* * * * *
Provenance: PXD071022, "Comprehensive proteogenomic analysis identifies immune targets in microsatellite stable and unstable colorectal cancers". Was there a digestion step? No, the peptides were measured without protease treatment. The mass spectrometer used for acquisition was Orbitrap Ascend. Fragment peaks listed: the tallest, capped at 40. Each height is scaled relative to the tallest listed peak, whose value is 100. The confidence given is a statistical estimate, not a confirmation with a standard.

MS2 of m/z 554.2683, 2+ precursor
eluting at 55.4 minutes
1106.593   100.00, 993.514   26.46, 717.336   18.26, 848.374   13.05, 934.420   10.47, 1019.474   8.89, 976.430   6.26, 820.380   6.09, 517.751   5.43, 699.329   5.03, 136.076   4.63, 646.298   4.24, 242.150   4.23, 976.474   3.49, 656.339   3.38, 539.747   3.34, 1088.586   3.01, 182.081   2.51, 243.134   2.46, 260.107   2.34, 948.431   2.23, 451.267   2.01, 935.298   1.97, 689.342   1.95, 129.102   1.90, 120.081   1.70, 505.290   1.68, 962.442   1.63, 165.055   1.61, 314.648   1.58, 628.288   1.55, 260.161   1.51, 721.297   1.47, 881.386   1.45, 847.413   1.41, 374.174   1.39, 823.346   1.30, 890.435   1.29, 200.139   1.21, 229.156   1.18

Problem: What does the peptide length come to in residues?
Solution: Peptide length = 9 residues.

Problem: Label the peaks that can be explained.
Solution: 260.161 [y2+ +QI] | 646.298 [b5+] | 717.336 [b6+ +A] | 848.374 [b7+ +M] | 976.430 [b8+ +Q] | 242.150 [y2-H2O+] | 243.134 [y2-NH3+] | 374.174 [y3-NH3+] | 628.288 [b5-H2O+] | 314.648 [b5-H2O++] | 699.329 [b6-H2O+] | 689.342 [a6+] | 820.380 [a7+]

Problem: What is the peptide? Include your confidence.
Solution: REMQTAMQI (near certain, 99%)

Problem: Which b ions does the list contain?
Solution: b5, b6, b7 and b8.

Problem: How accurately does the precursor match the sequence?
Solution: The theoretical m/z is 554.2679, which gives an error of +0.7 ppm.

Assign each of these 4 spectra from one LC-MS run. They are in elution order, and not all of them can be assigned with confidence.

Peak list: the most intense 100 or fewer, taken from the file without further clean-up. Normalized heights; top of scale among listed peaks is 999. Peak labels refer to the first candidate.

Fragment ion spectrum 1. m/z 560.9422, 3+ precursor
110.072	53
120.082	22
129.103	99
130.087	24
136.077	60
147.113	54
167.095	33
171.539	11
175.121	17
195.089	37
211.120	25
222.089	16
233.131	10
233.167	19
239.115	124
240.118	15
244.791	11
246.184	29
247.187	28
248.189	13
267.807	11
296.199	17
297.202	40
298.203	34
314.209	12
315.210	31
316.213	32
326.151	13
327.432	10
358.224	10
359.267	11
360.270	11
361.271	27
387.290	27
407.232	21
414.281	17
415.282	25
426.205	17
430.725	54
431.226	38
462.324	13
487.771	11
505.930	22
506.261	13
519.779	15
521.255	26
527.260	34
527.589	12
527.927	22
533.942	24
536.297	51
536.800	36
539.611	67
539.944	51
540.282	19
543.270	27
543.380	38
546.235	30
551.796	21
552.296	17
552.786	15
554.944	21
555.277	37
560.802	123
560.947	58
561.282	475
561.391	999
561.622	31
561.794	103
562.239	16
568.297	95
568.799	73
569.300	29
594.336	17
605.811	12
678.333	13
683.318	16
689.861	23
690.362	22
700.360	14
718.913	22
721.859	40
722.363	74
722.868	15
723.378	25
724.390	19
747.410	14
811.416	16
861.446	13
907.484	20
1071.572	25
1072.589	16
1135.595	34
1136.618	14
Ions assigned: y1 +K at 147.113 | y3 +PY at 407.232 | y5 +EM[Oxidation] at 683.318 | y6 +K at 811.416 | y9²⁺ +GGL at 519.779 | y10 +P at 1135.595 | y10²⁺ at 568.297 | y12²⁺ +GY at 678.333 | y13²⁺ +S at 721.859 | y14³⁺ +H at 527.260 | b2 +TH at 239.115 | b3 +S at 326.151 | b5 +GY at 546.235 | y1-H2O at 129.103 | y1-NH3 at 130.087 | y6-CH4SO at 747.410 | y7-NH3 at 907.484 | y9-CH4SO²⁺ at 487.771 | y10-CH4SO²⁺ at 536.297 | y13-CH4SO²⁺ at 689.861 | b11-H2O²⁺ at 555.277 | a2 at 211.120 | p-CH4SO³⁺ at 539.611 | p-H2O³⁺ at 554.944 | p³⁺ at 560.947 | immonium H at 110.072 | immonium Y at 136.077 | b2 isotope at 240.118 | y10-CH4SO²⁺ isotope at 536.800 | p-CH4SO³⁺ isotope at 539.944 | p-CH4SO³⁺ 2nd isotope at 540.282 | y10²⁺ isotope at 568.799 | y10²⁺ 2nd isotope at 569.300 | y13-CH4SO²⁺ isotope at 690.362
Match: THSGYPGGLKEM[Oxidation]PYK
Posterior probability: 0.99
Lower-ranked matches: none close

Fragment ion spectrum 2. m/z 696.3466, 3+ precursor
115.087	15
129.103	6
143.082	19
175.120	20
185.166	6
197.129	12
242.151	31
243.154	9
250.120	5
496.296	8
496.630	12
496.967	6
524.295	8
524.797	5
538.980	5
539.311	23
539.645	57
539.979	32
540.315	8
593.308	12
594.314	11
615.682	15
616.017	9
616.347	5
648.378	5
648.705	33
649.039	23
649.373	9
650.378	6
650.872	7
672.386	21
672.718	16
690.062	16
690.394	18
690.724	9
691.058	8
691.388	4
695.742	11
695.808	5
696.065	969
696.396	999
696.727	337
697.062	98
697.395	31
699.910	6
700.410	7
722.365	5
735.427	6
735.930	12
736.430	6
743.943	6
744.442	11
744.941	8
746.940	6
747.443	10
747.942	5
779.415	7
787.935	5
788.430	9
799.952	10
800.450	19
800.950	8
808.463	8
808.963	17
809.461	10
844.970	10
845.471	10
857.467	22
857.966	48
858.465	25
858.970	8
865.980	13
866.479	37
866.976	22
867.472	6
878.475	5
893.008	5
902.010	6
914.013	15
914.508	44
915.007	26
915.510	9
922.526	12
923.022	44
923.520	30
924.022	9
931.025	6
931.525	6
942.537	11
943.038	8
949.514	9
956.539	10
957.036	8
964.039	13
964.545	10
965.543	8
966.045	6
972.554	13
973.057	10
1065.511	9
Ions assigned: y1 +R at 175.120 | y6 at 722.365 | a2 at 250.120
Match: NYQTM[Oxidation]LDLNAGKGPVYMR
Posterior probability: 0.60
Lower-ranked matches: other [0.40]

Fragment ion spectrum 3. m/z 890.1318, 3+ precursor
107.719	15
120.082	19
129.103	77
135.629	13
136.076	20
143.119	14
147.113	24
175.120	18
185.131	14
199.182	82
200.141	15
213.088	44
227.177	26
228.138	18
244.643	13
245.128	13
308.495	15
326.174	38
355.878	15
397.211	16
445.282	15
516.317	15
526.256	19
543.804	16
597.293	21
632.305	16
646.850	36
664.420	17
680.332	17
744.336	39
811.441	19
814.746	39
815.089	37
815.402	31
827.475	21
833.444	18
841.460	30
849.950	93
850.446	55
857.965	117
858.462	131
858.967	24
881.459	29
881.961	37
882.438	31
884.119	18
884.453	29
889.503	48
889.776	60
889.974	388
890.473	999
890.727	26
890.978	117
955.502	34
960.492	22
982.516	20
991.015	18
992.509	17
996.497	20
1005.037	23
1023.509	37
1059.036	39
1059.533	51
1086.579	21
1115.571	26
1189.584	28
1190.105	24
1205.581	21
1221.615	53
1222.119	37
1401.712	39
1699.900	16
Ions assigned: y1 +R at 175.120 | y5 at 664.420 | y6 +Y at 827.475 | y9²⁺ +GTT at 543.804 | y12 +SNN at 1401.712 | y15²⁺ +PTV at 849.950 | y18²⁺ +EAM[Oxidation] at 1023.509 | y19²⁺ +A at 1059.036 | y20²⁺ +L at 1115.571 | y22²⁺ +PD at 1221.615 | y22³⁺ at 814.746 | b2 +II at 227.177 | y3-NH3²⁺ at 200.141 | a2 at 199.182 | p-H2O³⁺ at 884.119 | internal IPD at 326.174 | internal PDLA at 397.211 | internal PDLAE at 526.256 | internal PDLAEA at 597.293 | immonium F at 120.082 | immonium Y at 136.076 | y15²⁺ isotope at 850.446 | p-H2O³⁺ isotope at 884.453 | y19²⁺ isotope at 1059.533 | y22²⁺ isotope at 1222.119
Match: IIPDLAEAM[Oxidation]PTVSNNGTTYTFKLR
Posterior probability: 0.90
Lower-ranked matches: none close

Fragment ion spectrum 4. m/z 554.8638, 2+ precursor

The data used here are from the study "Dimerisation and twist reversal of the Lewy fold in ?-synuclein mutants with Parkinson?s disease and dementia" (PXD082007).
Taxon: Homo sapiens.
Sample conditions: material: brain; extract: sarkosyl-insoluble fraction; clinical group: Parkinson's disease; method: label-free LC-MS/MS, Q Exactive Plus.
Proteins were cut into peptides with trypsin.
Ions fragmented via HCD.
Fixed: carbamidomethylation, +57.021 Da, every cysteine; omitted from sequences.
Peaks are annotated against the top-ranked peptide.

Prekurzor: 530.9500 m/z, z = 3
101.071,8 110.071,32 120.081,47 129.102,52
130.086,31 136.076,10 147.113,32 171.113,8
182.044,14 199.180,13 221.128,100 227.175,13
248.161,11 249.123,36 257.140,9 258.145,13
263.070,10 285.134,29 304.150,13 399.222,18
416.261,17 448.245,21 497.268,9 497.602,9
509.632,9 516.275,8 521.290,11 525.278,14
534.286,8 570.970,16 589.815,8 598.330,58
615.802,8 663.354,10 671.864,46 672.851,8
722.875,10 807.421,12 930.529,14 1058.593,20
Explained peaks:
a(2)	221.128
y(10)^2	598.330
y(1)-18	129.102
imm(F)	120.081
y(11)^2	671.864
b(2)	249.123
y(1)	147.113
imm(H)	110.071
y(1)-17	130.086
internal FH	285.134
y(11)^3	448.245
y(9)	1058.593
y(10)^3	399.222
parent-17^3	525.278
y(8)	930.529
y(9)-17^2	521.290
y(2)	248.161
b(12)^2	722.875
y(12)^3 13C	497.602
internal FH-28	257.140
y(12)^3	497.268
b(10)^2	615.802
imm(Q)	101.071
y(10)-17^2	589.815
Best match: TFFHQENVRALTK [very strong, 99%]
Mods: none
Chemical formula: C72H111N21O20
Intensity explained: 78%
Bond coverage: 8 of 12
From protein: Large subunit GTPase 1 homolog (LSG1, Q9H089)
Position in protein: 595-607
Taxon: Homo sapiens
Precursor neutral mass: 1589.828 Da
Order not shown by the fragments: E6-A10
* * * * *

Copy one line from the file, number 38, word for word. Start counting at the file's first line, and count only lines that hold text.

267.807	11